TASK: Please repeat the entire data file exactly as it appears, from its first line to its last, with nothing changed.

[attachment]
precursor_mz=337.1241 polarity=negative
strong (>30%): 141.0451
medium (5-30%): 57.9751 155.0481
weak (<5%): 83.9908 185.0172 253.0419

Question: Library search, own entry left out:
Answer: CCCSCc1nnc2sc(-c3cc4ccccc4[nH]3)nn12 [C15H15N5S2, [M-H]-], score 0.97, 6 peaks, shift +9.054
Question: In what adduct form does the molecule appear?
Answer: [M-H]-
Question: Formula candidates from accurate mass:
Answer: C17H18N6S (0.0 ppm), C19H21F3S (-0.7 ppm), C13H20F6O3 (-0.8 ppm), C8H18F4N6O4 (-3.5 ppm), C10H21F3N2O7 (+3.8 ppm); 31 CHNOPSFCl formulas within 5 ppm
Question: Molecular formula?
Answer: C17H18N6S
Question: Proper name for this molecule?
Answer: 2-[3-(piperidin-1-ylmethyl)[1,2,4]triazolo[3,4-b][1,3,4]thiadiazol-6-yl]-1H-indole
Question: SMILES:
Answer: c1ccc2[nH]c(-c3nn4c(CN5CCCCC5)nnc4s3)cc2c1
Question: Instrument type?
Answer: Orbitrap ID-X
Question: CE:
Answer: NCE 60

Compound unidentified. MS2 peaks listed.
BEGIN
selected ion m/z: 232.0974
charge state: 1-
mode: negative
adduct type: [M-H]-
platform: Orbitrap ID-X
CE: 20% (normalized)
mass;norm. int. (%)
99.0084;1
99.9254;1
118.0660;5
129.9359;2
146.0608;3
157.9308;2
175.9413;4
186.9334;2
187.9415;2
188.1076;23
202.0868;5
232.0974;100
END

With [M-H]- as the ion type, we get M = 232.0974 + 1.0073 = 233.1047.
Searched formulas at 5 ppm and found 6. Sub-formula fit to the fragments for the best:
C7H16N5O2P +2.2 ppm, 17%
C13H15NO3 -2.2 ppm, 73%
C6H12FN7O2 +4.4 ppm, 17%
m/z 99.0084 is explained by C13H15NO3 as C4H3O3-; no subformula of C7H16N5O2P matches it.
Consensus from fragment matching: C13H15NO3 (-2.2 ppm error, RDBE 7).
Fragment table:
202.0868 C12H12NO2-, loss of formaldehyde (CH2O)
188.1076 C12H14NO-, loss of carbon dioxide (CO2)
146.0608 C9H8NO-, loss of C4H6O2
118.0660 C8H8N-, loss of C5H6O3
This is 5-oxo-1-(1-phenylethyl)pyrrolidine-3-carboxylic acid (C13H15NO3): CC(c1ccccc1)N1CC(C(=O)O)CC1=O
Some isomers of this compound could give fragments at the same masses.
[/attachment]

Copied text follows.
precursor_mz=337.1241 polarity=negative
strong (>30%): 141.0451
medium (5-30%): 57.9751 155.0481
weak (<5%): 83.9908 185.0172 253.0419

Question: Library search, own entry left out:
Answer: CCCSCc1nnc2sc(-c3cc4ccccc4[nH]3)nn12 [C15H15N5S2, [M-H]-], score 0.97, 6 peaks, shift +9.054
Question: In what adduct form does the molecule appear?
Answer: [M-H]-
Question: Formula candidates from accurate mass:
Answer: C17H18N6S (0.0 ppm), C19H21F3S (-0.7 ppm), C13H20F6O3 (-0.8 ppm), C8H18F4N6O4 (-3.5 ppm), C10H21F3N2O7 (+3.8 ppm); 31 CHNOPSFCl formulas within 5 ppm
Question: Molecular formula?
Answer: C17H18N6S
Question: Proper name for this molecule?
Answer: 2-[3-(piperidin-1-ylmethyl)[1,2,4]triazolo[3,4-b][1,3,4]thiadiazol-6-yl]-1H-indole
Question: SMILES:
Answer: c1ccc2[nH]c(-c3nn4c(CN5CCCCC5)nnc4s3)cc2c1
Question: Instrument type?
Answer: Orbitrap ID-X
Question: CE:
Answer: NCE 60

Compound unidentified. MS2 peaks listed.
BEGIN
selected ion m/z: 232.0974
charge state: 1-
mode: negative
adduct type: [M-H]-
platform: Orbitrap ID-X
CE: 20% (normalized)
mass;norm. int. (%)
99.0084;1
99.9254;1
118.0660;5
129.9359;2
146.0608;3
157.9308;2
175.9413;4
186.9334;2
187.9415;2
188.1076;23
202.0868;5
232.0974;100
END

With [M-H]- as the ion type, we get M = 232.0974 + 1.0073 = 233.1047.
Searched formulas at 5 ppm and found 6. Sub-formula fit to the fragments for the best:
C7H16N5O2P +2.2 ppm, 17%
C13H15NO3 -2.2 ppm, 73%
C6H12FN7O2 +4.4 ppm, 17%
m/z 99.0084 is explained by C13H15NO3 as C4H3O3-; no subformula of C7H16N5O2P matches it.
Consensus from fragment matching: C13H15NO3 (-2.2 ppm error, RDBE 7).
Fragment table:
202.0868 C12H12NO2-, loss of formaldehyde (CH2O)
188.1076 C12H14NO-, loss of carbon dioxide (CO2)
146.0608 C9H8NO-, loss of C4H6O2
118.0660 C8H8N-, loss of C5H6O3
This is 5-oxo-1-(1-phenylethyl)pyrrolidine-3-carboxylic acid (C13H15NO3): CC(c1ccccc1)N1CC(C(=O)O)CC1=O
Some isomers of this compound could give fragments at the same masses.